In Vitro Fertilization (IVF)
In vitro fertilization (IVF) is utilized in more difficult infertility cases involving severe endometriosis, pelvic adhesions, or problems that cannot be corrected with other treatments.
It is also the best treatment if both fallopian tubes are blocked. The IVF process is complex and consists of several steps, including: ovulation induction, egg retrieval, fertilization of the eggs and embryo culture, embryo grading, and embryo transfer.
Hormone injections are given to stimulate multiple egg production. This stimulation process usually requires the initial use of Lupron to suppress the ovary to prevent ovulation or the use of Antagon or Cetrotide during the stimulation cycle until the desired time. Daily gonadotropin injections are then added to stimulate the development of the eggs. These are usually given subcutaneously (under the skin) and are much less uncomfortable than the previous generations of medication. We then monitor the progress of ovulation induction with ultrasounds and blood estrogen levels over several days.
An egg retrieval is performed by placing a special needle into the ovarian follicle and removing the fluid that contains the egg. This is a relatively minor procedure and is performed by visualizing the follicles with a vaginal ultrasound probe. A needle is directed alongside the probe, through the vaginal wall, and into the ovary. To avoid any discomfort, strong, short acting intravenous sedation is provided.
Fertilization of the eggs and Embryo Culture
Once the follicular fluid is removed from the follicle, the eggs are identified by the embryologist and placed into an incubator. The eggs are fertilized with sperm later that day by conventional insemination or by Intracytoplasmic Sperm Injection (ICSI).
During conventional insemination approximately 50,000 sperm are placed with each egg in a culture dish and left together overnight to undergo the fertilization process. The ICSI technique is used to fertilize mature eggs in the event of sperm or egg abnormalities. Under the microscope, the embryologist picks up a single sperm and injects it directly into the cytoplasm of the egg using a small glass needle.
Intracytoplasmic sperm injection (ICSI)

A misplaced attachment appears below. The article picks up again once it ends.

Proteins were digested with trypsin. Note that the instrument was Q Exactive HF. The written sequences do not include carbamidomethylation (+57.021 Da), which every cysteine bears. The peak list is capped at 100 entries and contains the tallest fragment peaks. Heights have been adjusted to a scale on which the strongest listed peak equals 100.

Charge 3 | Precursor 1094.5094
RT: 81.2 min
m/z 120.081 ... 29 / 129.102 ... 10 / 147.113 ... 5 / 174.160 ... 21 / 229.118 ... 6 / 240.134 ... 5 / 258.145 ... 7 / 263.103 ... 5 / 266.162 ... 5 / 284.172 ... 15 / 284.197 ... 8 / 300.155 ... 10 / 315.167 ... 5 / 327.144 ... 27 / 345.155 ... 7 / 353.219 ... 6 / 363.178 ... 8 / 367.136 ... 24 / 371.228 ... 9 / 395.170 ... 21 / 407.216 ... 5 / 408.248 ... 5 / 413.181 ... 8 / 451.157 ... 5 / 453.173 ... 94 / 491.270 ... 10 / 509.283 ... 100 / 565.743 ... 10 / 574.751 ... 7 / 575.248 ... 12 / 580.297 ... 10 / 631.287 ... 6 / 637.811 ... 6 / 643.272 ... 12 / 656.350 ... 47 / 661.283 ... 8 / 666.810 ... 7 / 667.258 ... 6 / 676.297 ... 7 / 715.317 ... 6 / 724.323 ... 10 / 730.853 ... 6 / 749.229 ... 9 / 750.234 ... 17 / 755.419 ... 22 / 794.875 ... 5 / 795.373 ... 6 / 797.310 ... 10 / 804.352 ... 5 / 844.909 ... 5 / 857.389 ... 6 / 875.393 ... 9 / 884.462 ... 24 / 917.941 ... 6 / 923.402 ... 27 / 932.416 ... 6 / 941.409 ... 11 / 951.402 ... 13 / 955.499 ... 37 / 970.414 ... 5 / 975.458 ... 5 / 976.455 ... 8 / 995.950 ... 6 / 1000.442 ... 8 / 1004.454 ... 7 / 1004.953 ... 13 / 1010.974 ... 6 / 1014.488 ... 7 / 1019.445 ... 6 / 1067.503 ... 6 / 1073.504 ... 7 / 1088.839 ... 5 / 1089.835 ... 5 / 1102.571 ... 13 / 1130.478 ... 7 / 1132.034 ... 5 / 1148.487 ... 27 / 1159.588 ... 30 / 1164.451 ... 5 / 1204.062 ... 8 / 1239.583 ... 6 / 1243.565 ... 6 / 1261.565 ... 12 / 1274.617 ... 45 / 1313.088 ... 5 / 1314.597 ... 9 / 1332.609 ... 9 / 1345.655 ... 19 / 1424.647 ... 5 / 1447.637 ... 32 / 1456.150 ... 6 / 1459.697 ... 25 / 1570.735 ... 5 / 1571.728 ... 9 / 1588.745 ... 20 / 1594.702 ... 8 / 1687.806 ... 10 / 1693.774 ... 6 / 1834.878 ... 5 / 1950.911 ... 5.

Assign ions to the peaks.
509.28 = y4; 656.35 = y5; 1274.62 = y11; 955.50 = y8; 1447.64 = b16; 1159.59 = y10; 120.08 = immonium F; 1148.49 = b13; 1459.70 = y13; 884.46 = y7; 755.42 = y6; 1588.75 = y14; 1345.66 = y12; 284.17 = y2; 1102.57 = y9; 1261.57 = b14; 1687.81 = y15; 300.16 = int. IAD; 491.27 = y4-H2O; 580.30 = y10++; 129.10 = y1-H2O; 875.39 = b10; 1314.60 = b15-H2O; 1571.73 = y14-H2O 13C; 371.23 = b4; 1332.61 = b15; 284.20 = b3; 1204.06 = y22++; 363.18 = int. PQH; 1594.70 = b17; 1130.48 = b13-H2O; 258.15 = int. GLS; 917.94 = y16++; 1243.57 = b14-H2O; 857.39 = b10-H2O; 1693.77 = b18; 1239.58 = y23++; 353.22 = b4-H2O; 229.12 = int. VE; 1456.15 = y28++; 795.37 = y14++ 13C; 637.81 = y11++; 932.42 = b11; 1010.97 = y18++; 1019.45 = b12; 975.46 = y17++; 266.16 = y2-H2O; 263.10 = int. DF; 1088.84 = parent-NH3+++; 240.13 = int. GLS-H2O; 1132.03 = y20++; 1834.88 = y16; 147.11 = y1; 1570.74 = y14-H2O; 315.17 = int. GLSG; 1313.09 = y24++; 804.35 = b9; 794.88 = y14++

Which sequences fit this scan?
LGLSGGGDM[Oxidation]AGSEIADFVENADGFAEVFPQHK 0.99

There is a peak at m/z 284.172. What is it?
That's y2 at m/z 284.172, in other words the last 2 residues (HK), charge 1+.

ICSI allows couples with very low sperm counts or poor quality sperm to achieve fertilization and pregnancy rates equal to traditional IVF. It is also recommended for couples who have not achieved fertilization in prior IVF attempts or if a low number of eggs are retrieved (< 5).
The eggs will be checked the following day to document fertilization and again the next day to evaluate for early cell division. After fertilization they are called embryos and are placed in a solution called media to promote growth. Embryos are routinely cultured for three days and then transferred to the uterus and/or cryopreserved (frozen). We now have the ability to grow the embryos for five days until they reach the blastocyst stage. Transferring blastocyst embryos offers a lower risk of multiple birth while providing a high chance of pregnancy.
On day two or three after fertilization, the embryos will be evaluated for blastocyst culture. If there is a sufficient number of dividing embryos they will be placed in special blastocyst media and grown for two or three additional days.
Embryos may be transferred on day 2, 3, or 5 after egg retrieval. Transfer performed on day 5 is called a blastocyst transfer. They are placed through the cervix into the uterine cavity using a small, soft catheter. This procedure usually requires no anesthesia.
A blastocyst is an embryo that has developed for at least five days after fertilization — the point at which, during natural conception, embryos arrive in the uterus.
Prior to developments in IVF over the last decade, embryos were routinely transferred back to the uterus just three days after fertilization in the embryology lab.
But in a natural conception, the embryos arrive in the uterus approximately two to three days later. It was not until recent years that advancements in laboratory techniques allowed embryologists to mature the embryos further.
By delaying the blastocyst transfer a few extra days, fertility specialists are much better able to select the embryos which have the best chance for survival.